On day three of our Finnish Roadtrip we woke up in Tampere. We had realised a few days before that the Midsummer holiday was today. However, we were still hopefully that large department stores, restaurants and attractions would be open. Little did we realised that everything would be closed for the next three days. We still managed to fill our days as best we could with outdoor activities. We also made a stop in Jämsä before arriving in Jyväskylä.
I had a couple of places in mind for breakfast. Apparently, Kaffila has the best third wave coffee, Vohvlikahvila has the best waffles and Fazer Café has the best brunch. However, since it was a public holiday today they were all closed. Luckily there was one place in town that didn’t let us down. The Tampere Market Hall/Tampereen Kauppahalli was open for business. I’m not sure if it was open all day, but it was first thing in the morning.
We bought pastries from pastries from Pullapuoti Wilenius. We got a Pastija Liha (pastry with meat), a Pastija Muna-riisi (pastry with egg and rice), a Berliin Munkki (jam donut with icing), a Mansikka Wieneri (strawberry and custard danish), and some Posso Munkki (donut balls) for the road. Not the healthiest breakfast, but we are still on holidays!
Luckily, the Tampere Cathedral also didn’t close for the public holiday so we were able to go inside. I heard that it has an amazing serpent roof that I was eager to see.
The Tampere Cathedral is a Lutheran church, which was build between 1902-1907. It was designed by Lars Sonck, in National Romantic style. It is known for its famous frescos, painted by Hugo Simberg and Magnus Enckell. Enckell painted the large altarpiece, which represents future resurrecion of people of all races. I am not sure if it was Enckell or Simberg who painted the long fresco that wraps around the walls. Simberg’s fresco sparked alot of controversy for its preceived wicked natures. This includes the winged serpent on the red background (ceiling) The Garden of Death (left corner) and The Wounded Angeel (top floor). Despite the modernity of this church, it is quite beautiful and the paintings are exquisite.
We originally intended to go from Tampere to Ähtäri Zoo. However, since there the weather was scheduled to rain and there were some renovations being done, we thought we would keep going to Jyväskylä. At this point we we still not expecting everything to be shut. So it seemed a good idea to skip the zoo. So we drove a more direct route to Jyväskylä, and made a tourist stopped at Jämsä.
Jämsä is a small town and part of a large municipality of Jämsä. It is know as the centre of Finnish aeroanutics industry. We stopped at a little kiosk on Vähä Valkeajärvi lake, just outside of town . This lake covers 11.7 hectares and is 850m in length and 300m in width. There is a picnic area and kiosk is open here in the summer and serves coffee and snacks. Since we only had card, no cash we weren’t able to get anything from the kiosk. I think this is quite common for these small kiosks, since they are only open for a few months a year. Nevertheless its a lovely place for a photo opportunity.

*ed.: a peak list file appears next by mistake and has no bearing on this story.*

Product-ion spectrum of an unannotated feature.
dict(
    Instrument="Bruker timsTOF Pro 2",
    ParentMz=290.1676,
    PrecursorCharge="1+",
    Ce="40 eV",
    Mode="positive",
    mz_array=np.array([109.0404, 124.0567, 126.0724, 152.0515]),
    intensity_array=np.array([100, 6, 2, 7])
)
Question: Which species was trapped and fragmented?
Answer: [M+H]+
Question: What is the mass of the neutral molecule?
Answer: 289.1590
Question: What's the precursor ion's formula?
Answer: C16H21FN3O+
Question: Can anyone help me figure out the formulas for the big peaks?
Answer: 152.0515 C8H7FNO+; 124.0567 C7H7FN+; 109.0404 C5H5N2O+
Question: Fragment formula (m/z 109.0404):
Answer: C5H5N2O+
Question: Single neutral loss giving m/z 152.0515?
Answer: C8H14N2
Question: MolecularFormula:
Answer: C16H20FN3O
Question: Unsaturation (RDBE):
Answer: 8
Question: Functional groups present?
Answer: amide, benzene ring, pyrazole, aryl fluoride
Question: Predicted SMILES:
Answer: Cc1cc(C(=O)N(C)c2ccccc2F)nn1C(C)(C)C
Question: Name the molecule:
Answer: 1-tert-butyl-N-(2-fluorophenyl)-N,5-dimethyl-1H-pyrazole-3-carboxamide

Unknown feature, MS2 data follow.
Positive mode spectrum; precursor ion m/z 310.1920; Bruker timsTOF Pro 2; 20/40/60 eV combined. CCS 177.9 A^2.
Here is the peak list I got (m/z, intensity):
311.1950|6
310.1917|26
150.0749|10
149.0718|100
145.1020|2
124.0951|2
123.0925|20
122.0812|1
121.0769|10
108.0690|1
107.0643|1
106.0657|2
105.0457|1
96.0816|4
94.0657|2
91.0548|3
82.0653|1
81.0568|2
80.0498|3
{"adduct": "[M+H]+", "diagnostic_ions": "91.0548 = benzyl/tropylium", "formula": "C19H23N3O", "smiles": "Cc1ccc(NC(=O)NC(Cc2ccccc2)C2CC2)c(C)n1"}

These photos were taken in the Jämsä countryside. The weatherwas just so gorgous and by now I was thinking perhaps we should gone to the zoo.
Another stop we made, a few minutes outside of Jämsä town centre was Juvenin Koski waterfall. This famous waterfall is 7m in height and is supposibly the highest and steepest free-flowing waterfall in Central Finland. To get down there we took a small flight of stairs then another couple of metres to see it mid way. Marco and Octavia went all the way down, but I prefered not to with my slippery boots. It was quite nice to see, but there was these enormous flying bugs, so we didn’t spend long.
The entire trip from Tampere to Jyväskylä took about two hours and by the time we arrived so did the rain. Jyväskylä is the largest city in Central Finland and Finnish Lakeland and is the fastest growing city in the country. It is known as the Athens of Finland, since its is the educational centre of the country.
We walked down the Kauppakatu pedestrian street to see if any of the shopping centres, department stores, boutiques or musums were open. Sadly we everything was closed. I’m sure this would be an amazing city normally.
So for dinner I originally planned to go to the viking themed restaurant, Viikinkiravintola Harald. They actually have a few locations, but I figured I would leave this dining experience for Jyväskylä. It was actually closed for the entire weekend.
There was only two places in town with open with food, the supermarket and Pancho Villa. I was’t that keen on Mexican food in Finland, but it seemed like a better idea then eating cold cuts on a cold night.
Pancho Villa is a Mexican chain restaurat, that you can find throughout Finland. They offer burgers, salads, Mexican classics, protein fillets and kids meals. They also cater for lactose free, gluten free and vegan. The decor was a little dated, but it was cosy place to have meal.
For dinner, Marco had the Cheese burger with fries and pickles, I had the Soft Taco (two vegan and two prawn) and Octavia had the children salmon fillet, chips and salad. We also recieved free corn chips and salsa. I have to say I was pretty impressed with dinner. For a chain resturant the food was relatively good quality and everything was really tasty.
After dinner we stopped by the supermarket and bought some fresh strawberries, raspberries and bananas for dessert. If your travelling in an Nordic countries you must buy the berries any chance you get. They are so sweet and have so much flavour.
We had our fruit salad in our Airbnb. I won’t recommend this particular acommodation because I didn’t really love it. In comparision to other places we had stayed it wasn’t the most comfortable and the bathroom was really old.
Tomorrow we travel to Kuopio and visit a zoo. Only three more days until this trip comes to an end…